The Company is a former internet high flyer which was founded by Rob Glaser, who still controls the company with his 38% ownership, but is no longer involved in day to day operations. The current mix of businesses are not very interesting, and are certainly not growing, but there are not many stocks out there (other than biotechs burning cash) which can trade for a zero enterprise value but are not burning cash and have significant value. Revenues per share are almost $10. Thomas Nielsen was named CEO in November 2011 (the 4th CEO since January 2010 when Glaser stepped down). Nielsen is a former Adobe executive who ran the Photoshop division, and has a stated commitment to make major changes at RNWK.

     

    The Businesses

    RNWK has 3 reporting segments, plus an unconsolidated 47% ownership in Rhapsody, a music streaming business.

    1) Core: $191.2MM of 2011 Revenues, $43.2mm of EBITD and is a bit of a hodgepodge. Down 10.2% in 2011 and down 7.5% in 2010.

    $119mm (62%) is “SaaS”: services sold to 90 different mobile carriers (the largest of which are SK Telecom of Korea and Verizon). The services include ring-back tone (RBT) (in which callers hear music or celebrity messages instead of a ringing sound while waiting), music on demand, and video on demand (MOD, VOD) for mobile phones, which allows mobile subs to download or stream music or video, and inter-carrier messaging (ICM) which routes SMS messages between different wireless carrier networks under partnership with Syniverse. It is believed that ICM is profitable, RBT is somewhat profitable and VOD/MOD are not. The SaaS business is declining ($119.3mm in 2011, vs $133.5mm in 2010, down 10.6%) due to both pricing pressure and increasing use of smartphones which have their own apps to take the place of the SaaS services.

    $6.8mm of Core (3.5%) is systems integration, which is about flat with 2010, and is probably breakeven.

    $28.4mm (14.9%) is Helix Software Licensing which allow companies to broadcast live and on demand audio, video and multimedia to large numbers of simultaneous users over the Internet. Helix is also licensed to mobile network operators and handset manufacturers, with agreements to preinstall the Helix mobile media player software on mobile phones. Licensing revenue is down 7% vs. 2010, but Helix (like most licensing businesses) is believed to be very profitable.

    $36.6mm (19%) of Core is SuperPass, http://www.real.com/superpass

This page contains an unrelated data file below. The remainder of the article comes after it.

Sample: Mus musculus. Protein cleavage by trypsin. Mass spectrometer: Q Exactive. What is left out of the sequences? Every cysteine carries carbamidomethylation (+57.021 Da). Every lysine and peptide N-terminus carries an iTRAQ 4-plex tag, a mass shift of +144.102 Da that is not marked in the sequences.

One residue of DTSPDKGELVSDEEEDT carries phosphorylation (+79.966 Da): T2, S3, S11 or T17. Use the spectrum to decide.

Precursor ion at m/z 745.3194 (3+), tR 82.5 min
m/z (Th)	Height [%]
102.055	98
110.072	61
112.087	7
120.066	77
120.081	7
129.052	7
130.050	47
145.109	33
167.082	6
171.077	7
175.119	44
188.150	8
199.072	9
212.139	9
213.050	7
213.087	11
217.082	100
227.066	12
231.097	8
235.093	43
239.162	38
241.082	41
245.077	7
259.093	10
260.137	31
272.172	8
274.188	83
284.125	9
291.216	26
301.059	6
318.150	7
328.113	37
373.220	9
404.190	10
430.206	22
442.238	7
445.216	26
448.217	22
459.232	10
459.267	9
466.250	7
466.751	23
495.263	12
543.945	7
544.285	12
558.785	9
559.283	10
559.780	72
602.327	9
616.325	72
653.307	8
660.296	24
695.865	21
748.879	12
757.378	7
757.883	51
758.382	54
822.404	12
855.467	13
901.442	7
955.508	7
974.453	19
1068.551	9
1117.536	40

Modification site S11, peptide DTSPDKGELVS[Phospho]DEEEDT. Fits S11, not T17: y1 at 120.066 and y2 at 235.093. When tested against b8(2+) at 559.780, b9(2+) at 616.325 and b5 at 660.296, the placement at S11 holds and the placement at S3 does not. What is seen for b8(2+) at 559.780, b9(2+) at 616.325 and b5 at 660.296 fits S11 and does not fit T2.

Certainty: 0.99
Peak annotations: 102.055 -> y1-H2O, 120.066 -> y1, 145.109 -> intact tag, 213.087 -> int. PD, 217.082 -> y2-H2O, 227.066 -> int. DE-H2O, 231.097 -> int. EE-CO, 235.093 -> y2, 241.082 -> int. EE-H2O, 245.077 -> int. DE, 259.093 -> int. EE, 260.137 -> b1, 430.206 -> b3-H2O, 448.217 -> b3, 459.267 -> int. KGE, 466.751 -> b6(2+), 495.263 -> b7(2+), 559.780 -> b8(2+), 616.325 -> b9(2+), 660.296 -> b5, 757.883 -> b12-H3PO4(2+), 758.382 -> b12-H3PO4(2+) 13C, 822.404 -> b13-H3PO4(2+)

a subscription based service which allow consumers to access live video feeds from the Big Brother program and other content. (Why someone would want to do this, I don’t know!). SuperPass revenue is down 12% from 2010 but is believed to be very profitable.

    2) Emerging reported $46.6mm of Revenue and -0.2MM of EBITD in 2011, but the lack of profitability is misleading. 100% of the Emerging segment revenue is from RealPlayer (but not 100% of expenses). http://www.real.com/

    RealPlayer media software allows consumers to play, download, manage and edit digital video. It is available for free download, and the premium version is available for enhanced functionality. RealPlayer is monetized with revenue from the premium version, and from distribution of 3rd party software such as Google toolbar and Google chrome to consumers who are downloading RealPlayer for free (InteractiveCorp “IACI” is very successful at this type of thing). RealPlayer’s dominant competitor is Windows Media Player (available for free download from Microsoft). RealPlayer’s revenues were actually up 11% in 2011 but profitability was down. RealPlayer is very profitable – gross margins are estimated at 75-80% - so why is Emerging breakeven?

    Because RNWK was attempting to launch Unifi, a personal media cloud service to organize and access content from any device. However, everyone and his brother decided to do the same thing (with deeper pockets) in 2011 including iCloud, Amazon Cloud Drive, Google Music Beta, Microsoft SkyDrive) and RNWK is now reevaluating Unifi.

    3) Games (GameHouse) $97.9mm revenue, $9.2mm EBITD http://www.gamehouse.com/

    2011 Revenues were down 12%, but EBITD was flat with 2010. 2010 was down 9%. This segment was traditionally PC games, which are clearly in secular decline. RNWK is attempting to transition from a download model to social games which are monetized by advertising and/or microtransactions. GameHouse has been traditionally focused on casual and puzzle-type games such as UNO, Scrabble, Collapse and Bayou Blast. The social piece is growing rapidly but it has been slow to monetize.

    4) 47% ownership of Rhapsody http://www.rhapsody.com

    Rhapsody enables consumers to have unlimited access to digital music (14mm songs) from a variety of devices. For $10/mth, you get access on 1 mobile device, online streaming, unlimited home audio listening, and for $15/mth you get access on 3 mobile devices, online streaming and unlimited home listening. Subscribers can search and browse, create playlists, play a Rhapsody “radio station” based on a specific artist or genre (like Pandora) without ads, and music can be shared with other Rhapsody users and saved in a library. Total Rhapsody Revenues in 2011 were $127MM, and it had a $13.6mm operating loss. However, Nielsen said on the February 2012 earnings call that it is approaching breakeven with over 1mm paying subs. Note that Pandora, which is more of an advertising model, has 80mm users but not much more revenue than Rhapsody at $137mm in 2011, but an equity cap of $1.4B even after the recent blowup. Spotify, which is still private, is a much closer comp in terms of business model and probably has 2.5mm subs but similar Revenues (the lowest tier is only $5/mth). Rhapsody was deconsolidated in March 2010 and is now 47% owned by RNWK, Viacom owns about the same, Best Buy (which sold Napster to Rhapsody) has a few percent, and another individual owns 1%.